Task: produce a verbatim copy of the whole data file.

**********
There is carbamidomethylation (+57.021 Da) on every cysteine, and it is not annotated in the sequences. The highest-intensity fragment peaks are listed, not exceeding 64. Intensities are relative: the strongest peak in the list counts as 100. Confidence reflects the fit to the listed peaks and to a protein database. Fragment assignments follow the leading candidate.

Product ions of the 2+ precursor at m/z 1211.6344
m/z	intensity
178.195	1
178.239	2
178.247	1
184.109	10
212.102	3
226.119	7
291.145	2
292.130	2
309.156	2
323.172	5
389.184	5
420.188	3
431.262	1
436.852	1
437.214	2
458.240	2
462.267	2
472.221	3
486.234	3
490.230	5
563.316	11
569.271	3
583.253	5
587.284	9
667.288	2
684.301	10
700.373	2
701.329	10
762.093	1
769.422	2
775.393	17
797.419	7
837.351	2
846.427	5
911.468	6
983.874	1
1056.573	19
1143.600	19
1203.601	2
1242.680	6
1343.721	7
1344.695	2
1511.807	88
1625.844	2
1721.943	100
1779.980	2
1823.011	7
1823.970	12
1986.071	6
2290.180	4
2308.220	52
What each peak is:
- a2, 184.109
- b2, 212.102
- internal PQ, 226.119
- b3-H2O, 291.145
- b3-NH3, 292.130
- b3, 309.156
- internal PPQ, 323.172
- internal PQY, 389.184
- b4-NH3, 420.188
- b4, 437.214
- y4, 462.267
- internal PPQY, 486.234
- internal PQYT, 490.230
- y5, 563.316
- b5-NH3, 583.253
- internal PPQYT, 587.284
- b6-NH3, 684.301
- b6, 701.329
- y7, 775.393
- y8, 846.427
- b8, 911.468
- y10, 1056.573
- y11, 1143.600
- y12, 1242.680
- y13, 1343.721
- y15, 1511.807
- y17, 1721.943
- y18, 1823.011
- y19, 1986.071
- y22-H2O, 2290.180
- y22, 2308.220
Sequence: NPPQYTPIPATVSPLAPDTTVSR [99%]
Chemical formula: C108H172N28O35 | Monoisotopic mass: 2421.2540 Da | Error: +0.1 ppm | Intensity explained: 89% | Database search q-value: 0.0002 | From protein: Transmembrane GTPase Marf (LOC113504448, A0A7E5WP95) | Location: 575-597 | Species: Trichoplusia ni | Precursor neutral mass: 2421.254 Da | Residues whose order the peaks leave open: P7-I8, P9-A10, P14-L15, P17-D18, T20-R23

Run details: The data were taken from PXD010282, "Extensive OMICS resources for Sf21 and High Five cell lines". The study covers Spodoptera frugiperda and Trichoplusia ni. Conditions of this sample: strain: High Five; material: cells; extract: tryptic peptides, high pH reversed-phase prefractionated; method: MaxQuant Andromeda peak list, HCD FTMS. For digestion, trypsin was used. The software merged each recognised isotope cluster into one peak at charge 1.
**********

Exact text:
There is carbamidomethylation (+57.021 Da) on every cysteine, and it is not annotated in the sequences. The highest-intensity fragment peaks are listed, not exceeding 64. Intensities are relative: the strongest peak in the list counts as 100. Confidence reflects the fit to the listed peaks and to a protein database. Fragment assignments follow the leading candidate.

Product ions of the 2+ precursor at m/z 1211.6344
m/z	intensity
178.195	1
178.239	2
178.247	1
184.109	10
212.102	3
226.119	7
291.145	2
292.130	2
309.156	2
323.172	5
389.184	5
420.188	3
431.262	1
436.852	1
437.214	2
458.240	2
462.267	2
472.221	3
486.234	3
490.230	5
563.316	11
569.271	3
583.253	5
587.284	9
667.288	2
684.301	10
700.373	2
701.329	10
762.093	1
769.422	2
775.393	17
797.419	7
837.351	2
846.427	5
911.468	6
983.874	1
1056.573	19
1143.600	19
1203.601	2
1242.680	6
1343.721	7
1344.695	2
1511.807	88
1625.844	2
1721.943	100
1779.980	2
1823.011	7
1823.970	12
1986.071	6
2290.180	4
2308.220	52
What each peak is:
- a2, 184.109
- b2, 212.102
- internal PQ, 226.119
- b3-H2O, 291.145
- b3-NH3, 292.130
- b3, 309.156
- internal PPQ, 323.172
- internal PQY, 389.184
- b4-NH3, 420.188
- b4, 437.214
- y4, 462.267
- internal PPQY, 486.234
- internal PQYT, 490.230
- y5, 563.316
- b5-NH3, 583.253
- internal PPQYT, 587.284
- b6-NH3, 684.301
- b6, 701.329
- y7, 775.393
- y8, 846.427
- b8, 911.468
- y10, 1056.573
- y11, 1143.600
- y12, 1242.680
- y13, 1343.721
- y15, 1511.807
- y17, 1721.943
- y18, 1823.011
- y19, 1986.071
- y22-H2O, 2290.180
- y22, 2308.220
Sequence: NPPQYTPIPATVSPLAPDTTVSR [99%]
Chemical formula: C108H172N28O35 | Monoisotopic mass: 2421.2540 Da | Error: +0.1 ppm | Intensity explained: 89% | Database search q-value: 0.0002 | From protein: Transmembrane GTPase Marf (LOC113504448, A0A7E5WP95) | Location: 575-597 | Species: Trichoplusia ni | Precursor neutral mass: 2421.254 Da | Residues whose order the peaks leave open: P7-I8, P9-A10, P14-L15, P17-D18, T20-R23

Run details: The data were taken from PXD010282, "Extensive OMICS resources for Sf21 and High Five cell lines". The study covers Spodoptera frugiperda and Trichoplusia ni. Conditions of this sample: strain: High Five; material: cells; extract: tryptic peptides, high pH reversed-phase prefractionated; method: MaxQuant Andromeda peak list, HCD FTMS. For digestion, trypsin was used. The software merged each recognised isotope cluster into one peak at charge 1.